[ditty_news_ticker id="27897"] ABBESS KATHERINE ON THE ROLES OF DEACONESS AND ABBESS - Orthodox Christian Laity



Source: Axia Women

We are glad to be able to share with you, by permission, a reflection by Abbess Katherine Weston–superior of the St. Xenia Monastic Community for over 30 years and the President of the Fellowship of St. Moses the Black–in which she considers the role of deaconesses and abbesses. 

Today, because of the recent and conspicuous ordination of a female deacon in Zimbabwe, I want to start to say something about ordination.

In our hyper-individualistic age, the most important thing to remember is the people are elevated to meet a need of the Church. I know a man who approached a bishop because he wanted the experience of serving the Liturgy, but not the responsibility of serving wherever the bishop might want to send him. He was turned down. Obviously Met. Seraphim of Zimbabwe felt the need for this new deacon’s service to the Church. His action has been praised by the St. Phoebe Center for the Deaconess as cracking the door open for other women. On the other hand, his action has been criticized by theologian Jeanie Constantinou as not being conciliar. In her thinking, conciliar action is the bedrock of Orthodoxy, and unilateral actions lead to schism and division in the body of Christ.

While the Holy Spirit is sorting these matters out, let us pray for wisdom for Church leaders! In the meantime, regarding the female diaconate—it never fully died out. But because of the changing needs of the Church, it was absorbed into women’s monasticism. In some communities it is possible today to see nuns assisting in the altar. An abbess may hear the confessions of her nuns and then bring these collectively to the pastor for absolution. In time of need, she may even distribute the Holy Gifts to her flock.

Earlier, I said that “regarding the female diaconate—it never fully died out. But because of the changing needs of the Church, it was absorbed into women’s monasticism.” So picking up that thread, let’s say more about the abbess. I will begin with honors, not so that anyone should think more highly of me, but to impress upon you the honor which the Church already confers on the female sex.

An abbess is chosen from the vowed monastic sisterhood. We say that monastics are “tonsured,” priests are “ordained,” bishops are “consecrated.” The abbess is “elevated” by her bishop. The rite that is used to elevate an abbess is the exact same one used to elevate an archimandrite. (This honor may be given to abbots, priestmonks, and celibate clergy.) The main difference in the rite (other than pronouns) is where the newly elevated one is placed afterwards. The archimandrite is instructed to sit with the other clergy, while the abbess may have a throne next to the bishop’s throne, to his left (that is, between the bishop and the congregation).

What does this signify? That she now has direct access to the bishop without any intermediary. The bishop also confers on her the authority to give blessings, just as he gives it to priests. Assuming that clergy are aware, the abbess and priest may greet one another the same way two priests greet each other, kissing each other’s hand. Some of the renowned abbesses have been awarded multiple pectoral crosses, just like renowned priests.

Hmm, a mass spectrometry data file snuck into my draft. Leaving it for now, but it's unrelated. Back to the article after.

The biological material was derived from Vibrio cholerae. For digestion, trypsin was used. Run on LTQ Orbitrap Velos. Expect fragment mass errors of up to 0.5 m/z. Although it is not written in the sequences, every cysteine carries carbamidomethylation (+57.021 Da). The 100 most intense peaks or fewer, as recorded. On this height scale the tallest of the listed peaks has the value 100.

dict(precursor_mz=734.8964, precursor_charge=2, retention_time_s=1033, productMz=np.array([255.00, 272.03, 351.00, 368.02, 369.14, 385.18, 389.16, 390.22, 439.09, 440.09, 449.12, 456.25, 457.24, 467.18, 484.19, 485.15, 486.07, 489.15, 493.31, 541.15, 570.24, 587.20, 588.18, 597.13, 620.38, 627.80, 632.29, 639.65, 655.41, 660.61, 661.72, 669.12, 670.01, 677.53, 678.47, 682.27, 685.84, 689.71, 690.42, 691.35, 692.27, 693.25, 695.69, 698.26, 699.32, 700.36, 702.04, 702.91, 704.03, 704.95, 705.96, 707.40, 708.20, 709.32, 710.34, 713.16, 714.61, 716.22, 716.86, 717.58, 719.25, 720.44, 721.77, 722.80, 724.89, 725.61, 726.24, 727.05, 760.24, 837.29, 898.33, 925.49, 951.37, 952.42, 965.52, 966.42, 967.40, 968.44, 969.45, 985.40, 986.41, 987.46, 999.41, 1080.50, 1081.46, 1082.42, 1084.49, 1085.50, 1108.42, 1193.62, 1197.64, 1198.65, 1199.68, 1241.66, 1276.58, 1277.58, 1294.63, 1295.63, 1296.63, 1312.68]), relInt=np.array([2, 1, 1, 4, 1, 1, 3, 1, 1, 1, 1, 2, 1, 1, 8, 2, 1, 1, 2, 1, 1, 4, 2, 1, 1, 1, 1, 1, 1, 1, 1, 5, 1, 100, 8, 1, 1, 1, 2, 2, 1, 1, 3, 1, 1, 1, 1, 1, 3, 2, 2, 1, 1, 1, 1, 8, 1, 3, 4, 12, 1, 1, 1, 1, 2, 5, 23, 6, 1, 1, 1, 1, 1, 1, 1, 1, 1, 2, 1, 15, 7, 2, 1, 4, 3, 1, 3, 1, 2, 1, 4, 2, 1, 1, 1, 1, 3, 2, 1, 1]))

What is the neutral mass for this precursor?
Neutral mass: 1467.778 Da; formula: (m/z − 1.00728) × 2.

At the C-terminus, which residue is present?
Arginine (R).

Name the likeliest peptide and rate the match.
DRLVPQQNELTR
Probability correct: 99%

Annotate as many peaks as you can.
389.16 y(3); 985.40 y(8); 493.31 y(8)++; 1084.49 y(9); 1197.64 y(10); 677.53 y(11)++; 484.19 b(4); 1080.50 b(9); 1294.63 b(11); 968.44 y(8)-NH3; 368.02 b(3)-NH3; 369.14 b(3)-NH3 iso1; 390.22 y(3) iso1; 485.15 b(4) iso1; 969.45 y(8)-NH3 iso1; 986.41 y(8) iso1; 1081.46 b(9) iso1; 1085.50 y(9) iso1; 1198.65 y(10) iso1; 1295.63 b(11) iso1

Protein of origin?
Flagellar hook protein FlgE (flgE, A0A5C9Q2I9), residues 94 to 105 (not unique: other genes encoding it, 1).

In her home monastery, the priest serves with her blessing. As I said last week, in some communities she receives the confessions of her sisterhood and presents them to the pastor for absolution. And in time of need, with her bishop’s blessing, she may distribute the Holy Gifts to the sisters. But honor is a token of responsibility. The abbess is entrusted with the care of souls and must answer for them. She must not be a hireling, but a shepherdess who will lay down her life for her flock. The initial instructions she receives are sobering, and no one would wish to take up that cross without being called.

So let us compare the deaconess in the early church with today’s abbess. The deaconess was unmarried or widowed and had to be of mature years (60, then 40 years old). The abbess, like all monastics, is celibate and should be wise, although there is no age restriction. The deaconess was set aside for ministry to other women, going into their homes and assisting in baptisms so that the priest would not see women undressed.

The abbess is set aside for ministry to women, in her own community, for pilgrims, and in her travels. The deaconess could bring the Eucharistic Gifts to women in their homes. As we said above, the abbess can, with her bishop’s blessing, give them to her sisters. The deaconess, we believe, was ordained in the altar during the Divine Liturgy. The abbess is elevated outside of the altar and outside of the Liturgy. But paradoxically, the deaconess was responsible to her priest, while the abbess is responsible to her bishop.

I hope that by this description and comparison, you now understand why I say that the function of the early deaconess has been largely absorbed by the role of the abbess.

Lord, we thank you for the honors and responsibilities which You have given to women through the monastic orders. As you once freed the Paralytic from sin and despair, free us from the mind of this world and help us to seek You and Your will at all times. Help us all to find moments of quiet prayer where we can grow closer to you. Amen.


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